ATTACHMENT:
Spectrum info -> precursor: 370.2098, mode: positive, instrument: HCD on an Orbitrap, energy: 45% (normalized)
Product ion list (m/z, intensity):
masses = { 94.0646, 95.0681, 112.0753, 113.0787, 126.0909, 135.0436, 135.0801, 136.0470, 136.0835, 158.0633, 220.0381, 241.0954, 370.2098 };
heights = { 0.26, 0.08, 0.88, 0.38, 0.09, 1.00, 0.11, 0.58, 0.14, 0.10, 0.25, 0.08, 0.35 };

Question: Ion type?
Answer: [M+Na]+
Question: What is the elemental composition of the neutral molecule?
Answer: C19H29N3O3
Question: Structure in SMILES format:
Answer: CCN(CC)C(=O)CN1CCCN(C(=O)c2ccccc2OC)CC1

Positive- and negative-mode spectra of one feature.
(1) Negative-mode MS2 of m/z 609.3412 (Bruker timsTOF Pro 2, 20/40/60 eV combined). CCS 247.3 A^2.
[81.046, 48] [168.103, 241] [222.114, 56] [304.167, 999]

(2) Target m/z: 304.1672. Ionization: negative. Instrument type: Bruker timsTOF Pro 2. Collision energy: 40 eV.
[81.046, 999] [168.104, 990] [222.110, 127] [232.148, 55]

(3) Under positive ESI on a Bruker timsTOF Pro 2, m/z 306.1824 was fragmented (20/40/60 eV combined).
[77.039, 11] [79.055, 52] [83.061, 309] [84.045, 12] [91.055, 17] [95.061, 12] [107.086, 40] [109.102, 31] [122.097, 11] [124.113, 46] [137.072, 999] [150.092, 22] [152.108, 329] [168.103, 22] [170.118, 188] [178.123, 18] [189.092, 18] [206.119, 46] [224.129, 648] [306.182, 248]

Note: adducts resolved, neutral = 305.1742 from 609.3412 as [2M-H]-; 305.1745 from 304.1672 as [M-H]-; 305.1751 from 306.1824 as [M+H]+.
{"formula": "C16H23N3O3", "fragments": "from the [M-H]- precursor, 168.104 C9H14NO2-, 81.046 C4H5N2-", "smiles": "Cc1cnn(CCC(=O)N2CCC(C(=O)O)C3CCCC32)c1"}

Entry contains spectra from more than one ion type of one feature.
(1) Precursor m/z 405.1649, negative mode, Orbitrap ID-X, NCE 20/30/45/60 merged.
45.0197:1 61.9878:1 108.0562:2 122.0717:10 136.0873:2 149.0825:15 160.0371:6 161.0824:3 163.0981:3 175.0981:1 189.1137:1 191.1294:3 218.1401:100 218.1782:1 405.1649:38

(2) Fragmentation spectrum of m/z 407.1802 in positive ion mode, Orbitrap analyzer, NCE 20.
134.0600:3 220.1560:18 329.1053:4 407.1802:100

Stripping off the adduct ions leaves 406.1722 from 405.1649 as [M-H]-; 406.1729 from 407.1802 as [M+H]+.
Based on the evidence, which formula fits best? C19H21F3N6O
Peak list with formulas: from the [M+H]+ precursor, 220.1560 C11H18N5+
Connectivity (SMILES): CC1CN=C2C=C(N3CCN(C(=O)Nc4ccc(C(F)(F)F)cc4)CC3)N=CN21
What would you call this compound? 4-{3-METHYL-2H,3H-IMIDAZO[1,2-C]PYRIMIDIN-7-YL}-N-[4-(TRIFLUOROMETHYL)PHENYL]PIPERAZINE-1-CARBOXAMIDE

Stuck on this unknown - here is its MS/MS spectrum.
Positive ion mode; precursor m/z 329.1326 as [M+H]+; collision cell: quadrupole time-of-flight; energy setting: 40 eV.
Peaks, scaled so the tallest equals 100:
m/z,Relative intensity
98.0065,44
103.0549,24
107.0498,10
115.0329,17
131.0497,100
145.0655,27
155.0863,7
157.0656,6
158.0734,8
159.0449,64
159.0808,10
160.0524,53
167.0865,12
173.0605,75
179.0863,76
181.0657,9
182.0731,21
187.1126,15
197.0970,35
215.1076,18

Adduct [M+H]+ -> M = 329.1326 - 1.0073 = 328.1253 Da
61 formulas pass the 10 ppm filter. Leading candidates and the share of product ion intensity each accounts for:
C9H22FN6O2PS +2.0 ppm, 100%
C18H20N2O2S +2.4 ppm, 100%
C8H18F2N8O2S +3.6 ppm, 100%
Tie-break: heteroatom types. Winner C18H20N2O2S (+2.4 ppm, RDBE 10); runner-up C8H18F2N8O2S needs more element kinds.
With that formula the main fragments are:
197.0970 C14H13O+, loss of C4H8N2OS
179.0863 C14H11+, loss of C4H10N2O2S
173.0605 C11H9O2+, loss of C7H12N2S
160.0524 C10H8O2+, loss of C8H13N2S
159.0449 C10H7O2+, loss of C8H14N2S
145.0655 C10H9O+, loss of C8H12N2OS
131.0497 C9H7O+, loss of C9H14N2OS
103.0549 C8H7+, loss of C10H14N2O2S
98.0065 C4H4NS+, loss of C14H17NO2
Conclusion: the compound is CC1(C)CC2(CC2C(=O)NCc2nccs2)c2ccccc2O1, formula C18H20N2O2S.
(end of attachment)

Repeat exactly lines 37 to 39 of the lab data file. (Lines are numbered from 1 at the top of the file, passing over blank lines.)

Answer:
115.0329,17
131.0497,100
145.0655,27